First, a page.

"...I’ve long thought it would be a good idea if critics were dispersed throughout the auditorium in seats at a range of prices. Would this be a good idea?" - Keith, Ongar
You might think it was a good idea and I might think it was a good idea but I very much doubt that critics, artists and PRs would concur. In fact, I can hear the howls of outrage at the mere suggestion.
I reckon that just as any politician worth their salt should ensure that they knew the price of a pint of milk and a loaf of bread (and go out to buy them on occasion) an in-touch critic should know how much a ticket for the seat they are sitting in would have cost if they had bought it themselves. Even better if they do sometimes buy seats and go to the theatre as a punter, not a critic.
It does us critics good to see shows from a less than advantageous position in the theatre because it reminds that the experience from the middle of row F in the stalls is going to be markedly different from Row F in the upper circle. Most of our theatre auditoria were not designed with democracy in mind.
Now I completely understand why having worked upon a play for so long why the director and all involved want critics to see it from the seat that offers the best view. No PR is going to countenance giving Quentin Letts a less than advantageous sight of the stage. It would feel like self-sabotage. As it is, some critics seem to calculate their entire self-worth entirely on the basis of where have been seated, huffing and harumphing if a colleague from another outlet has what they perceive to be better seat. Oh, do grow up.
Nonetheless it puzzling the way apparently intelligent directors pitch their production to the middle of the 10th row of the stalls and are then surprised when those sitting in the cheaper seats disengage.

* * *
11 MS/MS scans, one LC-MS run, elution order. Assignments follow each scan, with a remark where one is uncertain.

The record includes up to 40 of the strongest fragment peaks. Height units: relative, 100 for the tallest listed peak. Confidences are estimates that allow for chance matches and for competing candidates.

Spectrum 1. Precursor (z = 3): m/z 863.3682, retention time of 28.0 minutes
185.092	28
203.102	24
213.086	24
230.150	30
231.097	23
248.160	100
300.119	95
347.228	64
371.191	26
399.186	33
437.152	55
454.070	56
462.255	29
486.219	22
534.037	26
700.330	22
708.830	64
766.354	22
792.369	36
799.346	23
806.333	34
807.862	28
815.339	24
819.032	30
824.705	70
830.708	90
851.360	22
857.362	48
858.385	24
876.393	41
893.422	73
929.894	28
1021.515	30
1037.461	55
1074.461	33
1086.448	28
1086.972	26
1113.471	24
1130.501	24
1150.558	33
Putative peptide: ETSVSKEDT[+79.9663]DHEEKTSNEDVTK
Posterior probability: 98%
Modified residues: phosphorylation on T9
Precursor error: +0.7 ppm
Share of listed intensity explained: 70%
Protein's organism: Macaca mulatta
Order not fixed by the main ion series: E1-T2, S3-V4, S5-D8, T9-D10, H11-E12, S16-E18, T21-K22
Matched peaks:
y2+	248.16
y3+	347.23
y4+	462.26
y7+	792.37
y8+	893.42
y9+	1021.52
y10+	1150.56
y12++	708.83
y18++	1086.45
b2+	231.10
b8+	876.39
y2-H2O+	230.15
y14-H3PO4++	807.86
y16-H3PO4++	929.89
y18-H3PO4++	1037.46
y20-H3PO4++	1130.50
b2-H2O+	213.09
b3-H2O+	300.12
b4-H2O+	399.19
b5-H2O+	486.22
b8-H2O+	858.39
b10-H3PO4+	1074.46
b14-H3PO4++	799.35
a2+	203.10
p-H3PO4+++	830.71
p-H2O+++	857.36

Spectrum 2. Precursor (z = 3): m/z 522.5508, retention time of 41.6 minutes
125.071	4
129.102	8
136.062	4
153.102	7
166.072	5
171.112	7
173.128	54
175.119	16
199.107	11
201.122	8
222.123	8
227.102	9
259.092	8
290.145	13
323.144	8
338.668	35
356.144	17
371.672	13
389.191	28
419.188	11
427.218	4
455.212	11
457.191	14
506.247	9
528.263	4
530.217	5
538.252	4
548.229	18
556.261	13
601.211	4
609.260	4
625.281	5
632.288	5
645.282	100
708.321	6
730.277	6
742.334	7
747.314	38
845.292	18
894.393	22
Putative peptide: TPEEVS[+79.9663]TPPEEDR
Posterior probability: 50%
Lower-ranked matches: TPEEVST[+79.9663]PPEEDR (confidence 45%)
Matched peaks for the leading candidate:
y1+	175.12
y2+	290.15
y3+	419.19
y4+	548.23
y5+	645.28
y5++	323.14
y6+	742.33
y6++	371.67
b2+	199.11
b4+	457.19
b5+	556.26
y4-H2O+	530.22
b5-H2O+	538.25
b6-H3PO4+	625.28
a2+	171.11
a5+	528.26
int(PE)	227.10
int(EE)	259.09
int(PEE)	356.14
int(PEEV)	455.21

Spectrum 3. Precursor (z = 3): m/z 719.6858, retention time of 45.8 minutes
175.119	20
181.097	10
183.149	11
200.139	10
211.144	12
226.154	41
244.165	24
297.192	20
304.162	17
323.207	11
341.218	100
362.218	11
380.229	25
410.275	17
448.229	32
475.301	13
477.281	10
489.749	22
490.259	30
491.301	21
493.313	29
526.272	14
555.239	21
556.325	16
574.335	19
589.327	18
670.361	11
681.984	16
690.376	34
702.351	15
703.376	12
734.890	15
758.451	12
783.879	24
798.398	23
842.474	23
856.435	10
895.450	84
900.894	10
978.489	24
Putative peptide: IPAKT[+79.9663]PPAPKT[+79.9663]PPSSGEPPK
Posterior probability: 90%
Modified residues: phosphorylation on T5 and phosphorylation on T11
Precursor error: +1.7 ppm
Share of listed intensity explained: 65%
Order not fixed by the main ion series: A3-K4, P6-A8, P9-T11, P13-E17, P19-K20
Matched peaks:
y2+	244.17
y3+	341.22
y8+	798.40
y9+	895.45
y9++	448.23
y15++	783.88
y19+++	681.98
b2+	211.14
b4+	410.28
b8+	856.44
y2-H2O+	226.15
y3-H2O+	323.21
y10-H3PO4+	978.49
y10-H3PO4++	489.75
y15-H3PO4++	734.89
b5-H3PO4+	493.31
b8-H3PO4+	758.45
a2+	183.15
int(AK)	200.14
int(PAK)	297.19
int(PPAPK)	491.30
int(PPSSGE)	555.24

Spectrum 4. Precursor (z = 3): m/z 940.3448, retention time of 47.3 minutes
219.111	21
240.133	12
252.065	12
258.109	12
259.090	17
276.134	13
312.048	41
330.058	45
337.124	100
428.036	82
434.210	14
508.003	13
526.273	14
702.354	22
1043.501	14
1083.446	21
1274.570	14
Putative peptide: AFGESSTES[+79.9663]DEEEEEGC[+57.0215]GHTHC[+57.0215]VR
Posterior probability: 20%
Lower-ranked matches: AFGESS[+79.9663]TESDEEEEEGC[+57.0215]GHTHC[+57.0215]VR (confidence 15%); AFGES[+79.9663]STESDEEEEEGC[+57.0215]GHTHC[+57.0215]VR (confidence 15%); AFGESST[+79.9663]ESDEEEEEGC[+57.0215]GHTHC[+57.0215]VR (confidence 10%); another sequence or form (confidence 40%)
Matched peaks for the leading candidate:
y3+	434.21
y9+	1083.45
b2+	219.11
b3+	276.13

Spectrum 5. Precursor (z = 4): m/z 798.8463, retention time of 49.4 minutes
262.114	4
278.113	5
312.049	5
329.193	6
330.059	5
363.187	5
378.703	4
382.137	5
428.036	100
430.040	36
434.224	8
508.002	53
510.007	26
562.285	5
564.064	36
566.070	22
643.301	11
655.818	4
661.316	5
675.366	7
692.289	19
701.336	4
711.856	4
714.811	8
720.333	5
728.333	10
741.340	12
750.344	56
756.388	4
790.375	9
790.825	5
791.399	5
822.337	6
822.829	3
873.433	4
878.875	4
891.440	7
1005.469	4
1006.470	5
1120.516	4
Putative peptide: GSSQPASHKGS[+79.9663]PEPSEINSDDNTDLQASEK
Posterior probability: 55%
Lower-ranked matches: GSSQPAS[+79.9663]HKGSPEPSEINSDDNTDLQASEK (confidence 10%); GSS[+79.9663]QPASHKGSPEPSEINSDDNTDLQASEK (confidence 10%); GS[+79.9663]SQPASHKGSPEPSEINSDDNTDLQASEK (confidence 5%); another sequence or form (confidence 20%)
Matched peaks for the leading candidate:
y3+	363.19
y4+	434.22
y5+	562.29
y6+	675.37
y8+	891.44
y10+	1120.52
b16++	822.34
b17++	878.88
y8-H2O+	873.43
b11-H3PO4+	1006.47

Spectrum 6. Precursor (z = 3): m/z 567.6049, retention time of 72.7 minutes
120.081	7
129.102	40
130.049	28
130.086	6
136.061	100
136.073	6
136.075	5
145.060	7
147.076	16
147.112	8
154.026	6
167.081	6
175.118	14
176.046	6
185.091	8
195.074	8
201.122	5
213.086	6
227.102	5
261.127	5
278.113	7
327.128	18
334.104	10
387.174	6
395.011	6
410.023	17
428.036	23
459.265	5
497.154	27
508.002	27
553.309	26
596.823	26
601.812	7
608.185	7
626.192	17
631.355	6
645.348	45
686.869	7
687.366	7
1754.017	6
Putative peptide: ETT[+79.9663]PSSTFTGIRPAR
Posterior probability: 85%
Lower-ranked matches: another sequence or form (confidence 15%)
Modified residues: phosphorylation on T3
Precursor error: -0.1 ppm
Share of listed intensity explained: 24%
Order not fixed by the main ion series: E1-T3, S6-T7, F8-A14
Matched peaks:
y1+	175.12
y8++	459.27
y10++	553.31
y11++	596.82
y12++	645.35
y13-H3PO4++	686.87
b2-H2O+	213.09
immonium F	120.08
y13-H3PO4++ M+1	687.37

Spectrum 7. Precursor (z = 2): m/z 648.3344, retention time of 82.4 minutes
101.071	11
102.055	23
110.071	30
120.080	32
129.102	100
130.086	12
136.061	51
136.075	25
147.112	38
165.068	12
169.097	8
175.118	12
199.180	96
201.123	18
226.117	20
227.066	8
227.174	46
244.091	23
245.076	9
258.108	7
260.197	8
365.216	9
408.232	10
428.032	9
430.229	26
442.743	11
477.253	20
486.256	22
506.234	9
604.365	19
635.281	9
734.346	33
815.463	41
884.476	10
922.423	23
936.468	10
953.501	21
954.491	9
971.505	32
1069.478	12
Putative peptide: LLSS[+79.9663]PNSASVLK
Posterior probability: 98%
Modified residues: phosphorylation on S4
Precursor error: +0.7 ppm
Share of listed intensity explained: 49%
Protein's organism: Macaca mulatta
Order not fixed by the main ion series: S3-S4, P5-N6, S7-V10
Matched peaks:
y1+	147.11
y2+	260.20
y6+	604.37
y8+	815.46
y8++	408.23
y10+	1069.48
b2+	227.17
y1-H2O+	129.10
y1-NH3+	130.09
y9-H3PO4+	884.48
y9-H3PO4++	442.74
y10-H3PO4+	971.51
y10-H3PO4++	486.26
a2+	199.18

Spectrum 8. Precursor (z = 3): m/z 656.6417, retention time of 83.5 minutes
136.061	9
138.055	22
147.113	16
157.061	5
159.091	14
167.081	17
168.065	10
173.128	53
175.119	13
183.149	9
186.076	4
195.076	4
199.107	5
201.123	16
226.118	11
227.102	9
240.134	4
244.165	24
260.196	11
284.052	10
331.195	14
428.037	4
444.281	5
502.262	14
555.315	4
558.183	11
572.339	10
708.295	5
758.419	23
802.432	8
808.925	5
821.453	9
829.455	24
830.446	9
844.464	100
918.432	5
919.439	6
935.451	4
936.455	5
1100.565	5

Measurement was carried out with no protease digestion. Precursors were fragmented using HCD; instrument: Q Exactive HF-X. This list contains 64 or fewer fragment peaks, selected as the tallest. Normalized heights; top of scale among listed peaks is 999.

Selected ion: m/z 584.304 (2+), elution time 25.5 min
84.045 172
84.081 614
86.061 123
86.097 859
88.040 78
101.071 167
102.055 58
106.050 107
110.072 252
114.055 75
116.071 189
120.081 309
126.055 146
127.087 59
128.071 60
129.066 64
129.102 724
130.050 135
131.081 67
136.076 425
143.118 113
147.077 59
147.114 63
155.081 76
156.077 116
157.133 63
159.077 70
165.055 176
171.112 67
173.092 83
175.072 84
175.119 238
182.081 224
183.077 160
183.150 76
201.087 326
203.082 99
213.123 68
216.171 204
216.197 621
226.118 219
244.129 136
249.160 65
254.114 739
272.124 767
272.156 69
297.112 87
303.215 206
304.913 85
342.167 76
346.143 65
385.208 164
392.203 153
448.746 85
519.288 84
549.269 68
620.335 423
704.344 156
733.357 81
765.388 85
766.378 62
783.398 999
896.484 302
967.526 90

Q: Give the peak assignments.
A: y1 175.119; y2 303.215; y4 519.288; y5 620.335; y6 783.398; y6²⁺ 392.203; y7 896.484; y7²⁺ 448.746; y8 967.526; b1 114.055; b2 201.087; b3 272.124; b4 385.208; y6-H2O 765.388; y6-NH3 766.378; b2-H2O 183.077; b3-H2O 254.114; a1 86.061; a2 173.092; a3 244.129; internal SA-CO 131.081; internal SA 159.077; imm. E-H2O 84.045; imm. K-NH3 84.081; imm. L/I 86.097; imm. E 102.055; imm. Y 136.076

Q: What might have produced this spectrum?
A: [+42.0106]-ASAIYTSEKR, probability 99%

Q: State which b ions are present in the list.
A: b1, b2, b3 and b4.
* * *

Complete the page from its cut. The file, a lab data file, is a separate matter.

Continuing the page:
It’s unsurprising when parties of school children are disruptive in the theatre; they are used to seeing TV and movies close-up on screen so it’s no surprise that their attention isn’t held if they are watching a show in the theatre that for all the world looks as if it is being viewed through the wrong end of a telescope.
Some argue that sitting in seats as youngster from which they could only see the top of the actors’ heads didn’t stop them becoming devoted to theatre, but perhaps that was because life in the 1970s was so dull even spotting a bald patch was a thrill. That’s no longer the case today, and in any case that argument quickly leads to a slippery one that goes “well when I was a nipper I was thrashed twice an week and it didn’t do me any harm at all.”
So yes, the gap between the conditions in which most critics view a show and where the majority of the audience view it is a big one, and there are plenty of times when I have caught up on a show from a less than advantageous seat and wondered what happy juice the critics were on when they reviewed that particular show so rapturously.
You may suggest that the solution to this is to get critics and the publications they write for to purchase their own tickets for shows they review. Of course, that is what many already writing about theatre on many digital platforms already do. But while it seems like a good idea, I wonder when at a time when theatre coverage is in decline in so many outlets whether that would cut the column inches further. To be current and relevant, theatre needs to be part of wider cultural conversations, and what is reviewed tends to be most valued.
Nonetheless, the question that you raise Keith is a vital one, because if that conversation is always kicked off by those sitting in the priciest seats in the house, it may not serve theatre best in the longer run.
Cover image of Royal Opera House. Photo by Gabriel Varaljay on Unsplash.